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国际学术期刊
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国际学术期刊
Commuting and energy consumption: toward an equitable transportation policy
发布时间:2013-11-2815:29:3来源:作者:Ali Modarres   

Ali Modarres
 Urban Studies, University of Washington Tacoma, 1900 Commerce St., Tacoma, WA 98402, United States
 
 
 Highlights

•Estimation of commute-related energy consumption patterns in Southern California.
•Energy consumption patterns by socioeconomic and geographic location of commuters.
•Relationship between energy consumption, urban form, and social geography.
•Importance of social geography in developing energy-related public policies.


Keywords
Fuel consumption; Urban transportation; Density; Commuting; Minorities; Immigrants


Abstract
Like other major metropolitan areas, the urban complex that extends from Los Angeles to Orange County faces numerous transportation challenges. Daily traffic congestion, reduced productivity and loss of income, air pollution, environmental degradation and significant energy consumption are only a few outcomes of the millions of miles travelled every day on the region’s highways and streets. An important response to this significant urban challenge has been the desire for further expansion of an efficient public transportation network and increasing densities in particular areas within the larger metropolitan region. In this paper, we estimate the current energy consumption patterns in various communities, arguing that policy attempts to achieve higher density and better jobs-housing balance should fully consider the social geography of our metropolitan areas and their close relationship with energy consumption patterns.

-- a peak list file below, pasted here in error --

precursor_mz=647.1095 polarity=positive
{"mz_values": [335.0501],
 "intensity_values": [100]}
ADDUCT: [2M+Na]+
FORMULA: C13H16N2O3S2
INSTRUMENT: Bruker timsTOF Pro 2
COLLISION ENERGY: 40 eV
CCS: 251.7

Article Outline
1. Introduction1
2. Literature review
3. Data and analysis
3.1. Southern California urban transportation context
3.2. Average vehicle ridership and travel time
3.3. Energy consumption and data mapping
3.4. Commuter energy usage by social cohort

4. Spatially-focused planning for equitable reduction in energy consumption
5. Conclusion
References


Figures
   

Fig. 1.

Distribution of travel time to work.


Fig. 2.

Income, gender and average travel time to work.


Fig. 3.

Average commuter BTU usage.


Fig. 4.

Comparison of average BTUs in each PUMA with overall average BTUs for all PUMAs in Los Angeles and Orange Counties.


Tables

Table 1. Relationship between annual personal income and travel time to work.

Table 2. Travel time to work by gender.

Table 3. Native and foreign born comparison on use of public transportation.

Table 4. Influence of the decade of entry on immigrant transportation habits.

Table 5. Travel time and average vehicle ridership.

Table 6. Influence of income on average vehicle ridership.

Table 7. Energy consumption conversion table.

Table 8. Energy consumption by selected social and demographic indicators.

Table 9. Energy consumption by various socioeconomic indicators.

Table 10. Pooled within-groups correlations between discriminating variables and standardized canonical discriminant functions. Variables ordered by absolute size of correlation within function.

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